Sorry Q, it seems you were wrong. 'Picard' believes in nothing and says nothing, simply taking pleasure in unravelling all that the character represented in TNG to the pleasure of some and the despair of the rest of us.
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OmicronThetaDeltaPhi
Sun, Feb 23, 2020, 8:34pm (UTC -6)
Re: PIC S1: Stardust City Rag

@Dougie

"If you like Orville, you probably liked ALF."

ALF, of all things? That was pretty out in left field.

It's funny you've mentioned that show, though. There's a guy a hate-watched it and posted reviews of every single episode (he even ended up liking a handful of them). He turned hate-reviewing into an art form, and I've found his blog to be positively funny. Perhaps you should learn a thing or two form him? If you wanna be all snarky, at least have some style:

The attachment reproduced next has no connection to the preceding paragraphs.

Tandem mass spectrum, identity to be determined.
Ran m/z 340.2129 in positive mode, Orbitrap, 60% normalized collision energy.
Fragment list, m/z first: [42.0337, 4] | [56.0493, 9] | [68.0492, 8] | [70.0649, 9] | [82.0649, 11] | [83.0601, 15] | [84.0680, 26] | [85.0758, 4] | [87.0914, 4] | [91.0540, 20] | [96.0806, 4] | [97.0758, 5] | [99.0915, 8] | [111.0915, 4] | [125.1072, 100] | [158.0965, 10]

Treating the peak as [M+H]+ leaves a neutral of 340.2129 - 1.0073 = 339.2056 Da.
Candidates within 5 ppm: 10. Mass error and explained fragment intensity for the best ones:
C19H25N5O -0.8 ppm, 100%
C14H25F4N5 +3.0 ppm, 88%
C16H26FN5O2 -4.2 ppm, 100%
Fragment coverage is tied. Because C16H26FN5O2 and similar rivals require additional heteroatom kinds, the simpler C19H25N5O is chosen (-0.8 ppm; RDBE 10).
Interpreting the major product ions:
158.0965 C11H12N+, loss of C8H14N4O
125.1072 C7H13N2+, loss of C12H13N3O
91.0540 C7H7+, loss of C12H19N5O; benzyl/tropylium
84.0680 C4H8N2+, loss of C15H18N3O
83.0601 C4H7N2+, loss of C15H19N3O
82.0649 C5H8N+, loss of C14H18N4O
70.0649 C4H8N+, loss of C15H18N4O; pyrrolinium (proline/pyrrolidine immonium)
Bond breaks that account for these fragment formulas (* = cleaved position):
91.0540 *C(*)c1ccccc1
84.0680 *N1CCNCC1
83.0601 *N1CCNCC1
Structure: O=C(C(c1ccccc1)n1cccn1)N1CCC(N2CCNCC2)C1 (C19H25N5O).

http://noiselesschatter.com/alf/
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George Monet
Sun, Feb 23, 2020, 8:12pm (UTC -6)
Re: TNG S5: The Inner Light

This is a terrible Star Trek episode. It would be amazing in a fantasy show but does not work in a sceince fiction setting because the writer flagrantly refused to acknowledge the setting. Many episodes on Star Trek have this exact problem. The writers are not science fiction writers and refuse to acknowledge the setting and the implications of the technology. This problem is especially aggregious in regards to any episode involving medical problems where characters are pronounced irreversibly dead the second they are stabbed or shot despite the fact thar Picard survived being stabbed in the heart during a bar fight 30 years ago. No disease is incurable when you can read and alter DNA the way they have done. No spinal column fracture would render someone paralyzed when you can regrow and reaatach nerves.